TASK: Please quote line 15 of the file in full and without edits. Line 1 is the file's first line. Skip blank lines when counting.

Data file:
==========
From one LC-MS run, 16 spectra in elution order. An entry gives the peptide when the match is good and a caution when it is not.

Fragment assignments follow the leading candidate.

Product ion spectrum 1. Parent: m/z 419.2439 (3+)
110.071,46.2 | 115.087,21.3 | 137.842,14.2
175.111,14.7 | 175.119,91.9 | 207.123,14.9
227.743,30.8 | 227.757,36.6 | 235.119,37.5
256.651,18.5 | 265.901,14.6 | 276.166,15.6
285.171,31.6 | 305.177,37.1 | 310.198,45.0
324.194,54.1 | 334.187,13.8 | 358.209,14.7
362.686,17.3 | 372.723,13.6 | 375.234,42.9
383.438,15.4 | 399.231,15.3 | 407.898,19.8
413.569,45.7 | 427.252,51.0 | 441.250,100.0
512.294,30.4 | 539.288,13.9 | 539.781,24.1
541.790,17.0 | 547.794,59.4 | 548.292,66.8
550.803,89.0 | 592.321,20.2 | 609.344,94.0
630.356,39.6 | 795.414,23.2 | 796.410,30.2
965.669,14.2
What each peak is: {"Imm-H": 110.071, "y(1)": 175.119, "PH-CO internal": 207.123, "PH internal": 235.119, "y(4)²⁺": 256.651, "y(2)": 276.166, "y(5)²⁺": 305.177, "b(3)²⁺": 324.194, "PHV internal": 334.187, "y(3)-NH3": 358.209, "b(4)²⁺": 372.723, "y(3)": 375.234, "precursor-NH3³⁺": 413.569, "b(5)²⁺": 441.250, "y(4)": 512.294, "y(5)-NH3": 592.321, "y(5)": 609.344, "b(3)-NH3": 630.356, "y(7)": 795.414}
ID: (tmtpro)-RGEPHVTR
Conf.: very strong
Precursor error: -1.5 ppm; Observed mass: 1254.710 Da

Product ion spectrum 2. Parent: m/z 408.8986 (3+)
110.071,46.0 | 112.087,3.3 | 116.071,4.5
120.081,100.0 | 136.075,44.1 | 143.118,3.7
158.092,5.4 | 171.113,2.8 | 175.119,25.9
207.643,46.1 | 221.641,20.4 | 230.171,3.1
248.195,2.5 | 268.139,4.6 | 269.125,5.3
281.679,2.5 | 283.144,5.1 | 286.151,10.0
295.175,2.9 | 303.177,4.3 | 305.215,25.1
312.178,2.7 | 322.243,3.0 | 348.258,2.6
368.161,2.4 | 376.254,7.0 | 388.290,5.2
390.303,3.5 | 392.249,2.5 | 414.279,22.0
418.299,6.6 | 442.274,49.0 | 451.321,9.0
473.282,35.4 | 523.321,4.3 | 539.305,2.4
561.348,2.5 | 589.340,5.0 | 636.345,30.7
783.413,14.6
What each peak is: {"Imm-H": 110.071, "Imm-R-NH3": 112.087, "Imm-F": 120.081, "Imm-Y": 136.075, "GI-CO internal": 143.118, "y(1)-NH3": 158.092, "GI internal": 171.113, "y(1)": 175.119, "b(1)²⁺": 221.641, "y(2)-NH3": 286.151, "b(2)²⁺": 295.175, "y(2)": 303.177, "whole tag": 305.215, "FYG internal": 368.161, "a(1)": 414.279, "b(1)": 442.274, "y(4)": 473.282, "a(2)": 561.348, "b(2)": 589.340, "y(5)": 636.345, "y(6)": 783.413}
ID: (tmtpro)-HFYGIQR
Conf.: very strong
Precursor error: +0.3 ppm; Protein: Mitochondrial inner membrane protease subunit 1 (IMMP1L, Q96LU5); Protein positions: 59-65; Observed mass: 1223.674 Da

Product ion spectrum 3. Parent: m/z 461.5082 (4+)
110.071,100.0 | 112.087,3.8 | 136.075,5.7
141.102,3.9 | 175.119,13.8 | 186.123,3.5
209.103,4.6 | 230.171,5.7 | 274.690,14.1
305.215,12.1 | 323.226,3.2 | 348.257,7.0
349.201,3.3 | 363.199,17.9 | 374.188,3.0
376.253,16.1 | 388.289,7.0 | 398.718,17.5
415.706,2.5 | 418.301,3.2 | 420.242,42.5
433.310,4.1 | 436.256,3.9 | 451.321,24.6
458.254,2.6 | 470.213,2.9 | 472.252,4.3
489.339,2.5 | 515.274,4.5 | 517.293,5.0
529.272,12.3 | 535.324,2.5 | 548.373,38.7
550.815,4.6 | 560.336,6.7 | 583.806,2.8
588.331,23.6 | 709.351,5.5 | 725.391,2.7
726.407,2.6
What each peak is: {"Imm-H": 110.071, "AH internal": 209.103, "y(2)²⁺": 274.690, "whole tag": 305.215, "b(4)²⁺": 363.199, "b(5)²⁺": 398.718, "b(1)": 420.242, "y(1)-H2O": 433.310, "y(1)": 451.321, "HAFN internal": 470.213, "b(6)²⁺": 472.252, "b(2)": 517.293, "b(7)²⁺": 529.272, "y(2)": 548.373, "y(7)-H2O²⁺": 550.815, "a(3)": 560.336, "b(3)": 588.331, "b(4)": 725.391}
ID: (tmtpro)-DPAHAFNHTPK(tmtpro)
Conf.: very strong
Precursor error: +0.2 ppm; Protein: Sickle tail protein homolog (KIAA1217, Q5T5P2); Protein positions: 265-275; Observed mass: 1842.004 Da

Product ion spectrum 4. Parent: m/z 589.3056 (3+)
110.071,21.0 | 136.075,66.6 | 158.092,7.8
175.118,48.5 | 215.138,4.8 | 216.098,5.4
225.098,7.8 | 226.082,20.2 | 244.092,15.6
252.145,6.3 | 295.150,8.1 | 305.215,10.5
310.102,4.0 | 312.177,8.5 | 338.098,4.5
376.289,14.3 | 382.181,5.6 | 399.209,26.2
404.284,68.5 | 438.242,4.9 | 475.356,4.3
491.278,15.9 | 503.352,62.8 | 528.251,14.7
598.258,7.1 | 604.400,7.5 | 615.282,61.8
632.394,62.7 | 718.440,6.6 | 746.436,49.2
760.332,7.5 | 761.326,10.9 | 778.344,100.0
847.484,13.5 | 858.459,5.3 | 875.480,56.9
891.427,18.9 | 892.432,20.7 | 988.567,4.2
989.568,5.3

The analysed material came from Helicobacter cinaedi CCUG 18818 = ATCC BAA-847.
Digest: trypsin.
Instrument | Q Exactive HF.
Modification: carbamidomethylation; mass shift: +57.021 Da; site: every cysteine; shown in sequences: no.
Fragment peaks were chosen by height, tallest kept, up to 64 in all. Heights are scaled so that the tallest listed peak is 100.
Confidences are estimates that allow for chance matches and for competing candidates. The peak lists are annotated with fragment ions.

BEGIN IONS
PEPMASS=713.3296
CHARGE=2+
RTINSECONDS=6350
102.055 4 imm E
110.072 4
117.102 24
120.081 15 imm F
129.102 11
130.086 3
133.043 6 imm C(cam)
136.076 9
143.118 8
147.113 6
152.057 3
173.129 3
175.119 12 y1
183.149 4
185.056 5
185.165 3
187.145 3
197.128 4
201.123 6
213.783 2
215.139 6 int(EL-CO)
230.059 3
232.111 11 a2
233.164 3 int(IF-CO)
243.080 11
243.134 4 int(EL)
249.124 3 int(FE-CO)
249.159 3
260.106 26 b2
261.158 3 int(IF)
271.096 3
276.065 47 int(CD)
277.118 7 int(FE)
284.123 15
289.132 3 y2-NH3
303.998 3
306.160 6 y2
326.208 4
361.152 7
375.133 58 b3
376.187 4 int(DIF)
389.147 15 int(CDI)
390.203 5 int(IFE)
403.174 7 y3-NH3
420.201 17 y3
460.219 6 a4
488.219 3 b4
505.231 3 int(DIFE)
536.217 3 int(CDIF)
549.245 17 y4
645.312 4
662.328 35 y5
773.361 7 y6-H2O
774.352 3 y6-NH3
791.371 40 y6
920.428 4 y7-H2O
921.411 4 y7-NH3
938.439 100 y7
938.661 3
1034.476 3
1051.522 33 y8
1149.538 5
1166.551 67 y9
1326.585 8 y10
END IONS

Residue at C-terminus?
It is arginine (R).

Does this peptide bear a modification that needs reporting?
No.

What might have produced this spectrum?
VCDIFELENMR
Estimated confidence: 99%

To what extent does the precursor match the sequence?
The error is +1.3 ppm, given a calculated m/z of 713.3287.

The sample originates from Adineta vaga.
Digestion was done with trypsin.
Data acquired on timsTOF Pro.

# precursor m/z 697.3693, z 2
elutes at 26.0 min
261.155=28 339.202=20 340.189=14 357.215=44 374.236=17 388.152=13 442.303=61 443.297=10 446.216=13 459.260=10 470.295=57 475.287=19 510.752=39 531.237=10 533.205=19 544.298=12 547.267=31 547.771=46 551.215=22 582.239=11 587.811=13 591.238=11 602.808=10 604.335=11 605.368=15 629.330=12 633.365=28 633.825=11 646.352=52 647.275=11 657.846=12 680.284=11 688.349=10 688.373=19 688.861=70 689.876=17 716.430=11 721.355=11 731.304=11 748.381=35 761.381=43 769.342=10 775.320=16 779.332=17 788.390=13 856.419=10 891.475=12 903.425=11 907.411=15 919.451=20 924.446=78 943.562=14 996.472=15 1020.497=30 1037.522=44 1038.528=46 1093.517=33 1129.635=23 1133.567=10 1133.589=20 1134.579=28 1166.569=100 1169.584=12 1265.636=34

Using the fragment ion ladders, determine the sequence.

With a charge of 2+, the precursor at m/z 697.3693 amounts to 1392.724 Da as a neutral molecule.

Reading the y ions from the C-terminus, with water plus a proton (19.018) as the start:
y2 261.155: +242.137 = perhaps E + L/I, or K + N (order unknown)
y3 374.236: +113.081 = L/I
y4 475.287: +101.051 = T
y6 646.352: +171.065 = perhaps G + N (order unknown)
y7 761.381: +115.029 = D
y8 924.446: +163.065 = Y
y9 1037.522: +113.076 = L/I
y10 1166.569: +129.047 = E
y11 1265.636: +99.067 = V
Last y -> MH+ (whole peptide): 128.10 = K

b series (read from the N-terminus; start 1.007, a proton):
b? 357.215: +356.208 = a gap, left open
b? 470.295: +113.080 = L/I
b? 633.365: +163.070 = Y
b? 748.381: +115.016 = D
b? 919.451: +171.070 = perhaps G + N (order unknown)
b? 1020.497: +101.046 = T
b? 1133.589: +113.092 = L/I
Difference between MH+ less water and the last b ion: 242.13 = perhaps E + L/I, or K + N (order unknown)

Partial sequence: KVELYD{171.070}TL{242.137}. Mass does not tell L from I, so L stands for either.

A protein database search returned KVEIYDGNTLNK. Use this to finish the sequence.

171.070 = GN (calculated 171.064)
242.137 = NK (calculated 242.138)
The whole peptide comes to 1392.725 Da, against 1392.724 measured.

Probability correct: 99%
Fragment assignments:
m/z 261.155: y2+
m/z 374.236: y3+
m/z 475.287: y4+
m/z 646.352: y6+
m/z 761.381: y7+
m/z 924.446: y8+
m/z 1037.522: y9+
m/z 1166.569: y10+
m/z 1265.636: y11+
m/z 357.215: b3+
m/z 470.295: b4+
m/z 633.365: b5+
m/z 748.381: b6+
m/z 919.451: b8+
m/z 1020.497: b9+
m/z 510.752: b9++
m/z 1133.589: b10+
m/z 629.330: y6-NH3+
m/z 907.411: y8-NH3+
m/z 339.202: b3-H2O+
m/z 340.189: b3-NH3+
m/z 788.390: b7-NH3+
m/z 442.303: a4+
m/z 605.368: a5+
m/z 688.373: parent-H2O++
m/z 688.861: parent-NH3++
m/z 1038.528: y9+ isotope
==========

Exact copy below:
550.803,89.0 | 592.321,20.2 | 609.344,94.0